]. Second, we have assumed the maximum converging angle θ max to be 90° for the objective lens, which is absolutely impossible for practical objective lens. Meanwhile, when the aplanatic focusing system is used, the introduction of the amplitude modulation [l(θ)/(cosθ)1/2, as discussed above] also requires θ max less than 90°. For two high numerical aperture objective lenses with θ max = 79.6° [NA = 1.49 oil (1.515) immersion objective, Nikon], we find that the focal spot can still be moved along the axis, but the spot is elongated along the transverse direction with the size mismatch ∆XZ ≈0.1480λ (z 0 = 2λ). However, we can reduce the size mismatch by properly choosing the minimum converging angle θ min of the focusing system, which can be achieved by blocking the central region of the incoming beam with an opaque disk. For the case discussed here (θ max = 79.6°), if we put θ min = 25°, the size mismatch will be ∆XZ ≈0.082λ. The final comment refers to the translation range of the spot, i.e, the maximum value of z 0. In our calculation, we find that for larger values of z 0 our design still works. For example, when z 0 = 10λ, we obtain a nearly spherical spot with ∆XZ ≈-0.037λ. But the corresponding phase distribution of the input field will become a ten-belt structure, while the phase structure for z 0 = 1.5λ is of only two belt as shown in Fig. 2(b). With further increasing z 0, the phase structure becomes more complex. As a result, we conclude that our design can realize ± 10λ translation of the spherical spot of intensity without complex phase modulation.

4. Conclusion

A method is proposed that allows shifting of an on-axis spherical spot in real time in a 4Pi focusing system using a radially polarized beam. We have determined the proper input field l(θ) that does the trick to produce a spherical intensity spot at any designated position z 0. As concerns the intensity, l(θ) has the same distribution as the fundamental radial polarization mode, but its phase is modulated. In other words, l(θ) turns out to be simply a phase modulated fundamental mode. We have shown that the position parameter z 0 can be varied continuously such that the spherical intensity distribution of the focus is maintained during dynamical movement of the focal spot along the optical axis. In conclusion, we have pointed out a way how to move a trapped particle or to scan a specimen without moving objective lenses or laser beams.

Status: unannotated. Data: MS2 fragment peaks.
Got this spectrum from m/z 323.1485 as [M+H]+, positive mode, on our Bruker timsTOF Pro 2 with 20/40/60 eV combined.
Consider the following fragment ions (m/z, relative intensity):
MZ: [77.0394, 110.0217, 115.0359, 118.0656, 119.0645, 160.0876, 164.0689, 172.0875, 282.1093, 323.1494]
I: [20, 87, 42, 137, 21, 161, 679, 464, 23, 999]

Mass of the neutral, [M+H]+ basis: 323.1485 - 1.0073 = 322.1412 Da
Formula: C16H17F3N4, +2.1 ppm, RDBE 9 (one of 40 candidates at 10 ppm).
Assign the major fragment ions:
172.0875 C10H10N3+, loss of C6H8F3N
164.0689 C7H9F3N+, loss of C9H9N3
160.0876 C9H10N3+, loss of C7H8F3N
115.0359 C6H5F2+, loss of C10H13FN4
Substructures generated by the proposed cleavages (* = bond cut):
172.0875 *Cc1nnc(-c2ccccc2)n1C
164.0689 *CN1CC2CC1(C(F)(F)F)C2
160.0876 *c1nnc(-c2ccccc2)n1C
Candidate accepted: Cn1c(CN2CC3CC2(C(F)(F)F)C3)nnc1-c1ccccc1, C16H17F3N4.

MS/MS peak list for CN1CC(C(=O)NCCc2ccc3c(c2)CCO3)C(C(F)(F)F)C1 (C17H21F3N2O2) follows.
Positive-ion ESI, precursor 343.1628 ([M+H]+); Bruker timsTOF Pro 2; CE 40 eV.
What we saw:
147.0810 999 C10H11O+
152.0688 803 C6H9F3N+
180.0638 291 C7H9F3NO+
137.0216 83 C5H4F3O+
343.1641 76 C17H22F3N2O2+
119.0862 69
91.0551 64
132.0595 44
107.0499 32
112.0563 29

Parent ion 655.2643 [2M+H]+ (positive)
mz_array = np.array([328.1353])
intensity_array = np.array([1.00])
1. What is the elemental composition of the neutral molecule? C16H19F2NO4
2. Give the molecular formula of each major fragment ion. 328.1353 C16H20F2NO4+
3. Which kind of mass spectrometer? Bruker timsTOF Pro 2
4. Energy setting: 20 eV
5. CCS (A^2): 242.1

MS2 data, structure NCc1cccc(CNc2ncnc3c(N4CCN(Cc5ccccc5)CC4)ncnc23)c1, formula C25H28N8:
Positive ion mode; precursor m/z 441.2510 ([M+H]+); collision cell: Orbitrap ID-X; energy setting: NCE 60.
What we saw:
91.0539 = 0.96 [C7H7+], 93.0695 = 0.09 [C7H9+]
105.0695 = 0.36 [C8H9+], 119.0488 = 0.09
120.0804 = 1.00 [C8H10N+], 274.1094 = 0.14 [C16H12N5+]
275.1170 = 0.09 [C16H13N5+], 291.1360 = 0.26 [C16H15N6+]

Acknowledgments

This research is supported by the Natural Science Foundation of China (NSFC) (10874240, 61077005) and the Chinese Academy of Sciences (CAS)/State Administration of Foreign Experts Affairs of China (SAFEA) International Partnership Program for Creative Research Teams.

References and links

1.

R. Dorn, S. Quabis, and G. Leuchs, “Sharper focus for a radially polarized light beam,” Phys. Rev. Lett. 91(23), 233901 (2003). [CrossRef] [PubMed]

2.

K. S. Youngworth and T. G. Brown, “Focusing of high numerical aperture cylindrical-vector beams,” Opt. Express 7(2), 77–87 (2000). [CrossRef] [PubMed]

3.

Y. I. Salamin, “Electron acceleration from rest in vacuum by an axicon Gaussian laser beam,” Phys. Rev. A 73(4), 043402 (2006). [CrossRef]

4.

P.-L. Fortin, M. Piché, and C. Varin, “Direct-field electron acceleration with ultrafast radially polarized laser beams: scaling laws and optimization,” J. Phys. At. Mol. Opt. Phys. 43(2), 025401 (2010). [CrossRef]

5.

N. Hayazawa, Y. Saito, and S. Kawata, “Detection and characterization of longitudinal field for tip-enhanced Raman spectroscopy,” Appl. Phys. Lett. 85(25), 6239–6241 (2004). [CrossRef]

6.

Q. Zhan, “Trapping metallic Rayleigh particles with radial polarization,” Opt. Express 12(15), 3377–3382 (2004). [CrossRef] [PubMed]

7.

S. Yan and B. Yao, “Radiation forces of a highly focused radially polarized beam on spherical particles,” Phys. Rev. A 76(5), 053836 (2007). [CrossRef]

8.

H. Kawauchi, K. Yonezawa, Y. Kozawa, and S. Sato, “Calculation of optical trapping forces on a dielectric sphere in the ray optics regime produced by a radially polarized laser beam,” Opt. Lett. 32(13), 1839–1841 (2007). [CrossRef] [PubMed]

9.

T. A. Nieminen, N. R. Heckenberg, and H. Rubinsztein-Dunlop, “Forces in optical tweezers with radially and azimuthally polarized trapping beams,” Opt. Lett. 33(2), 122–124 (2008). [CrossRef] [PubMed]

10.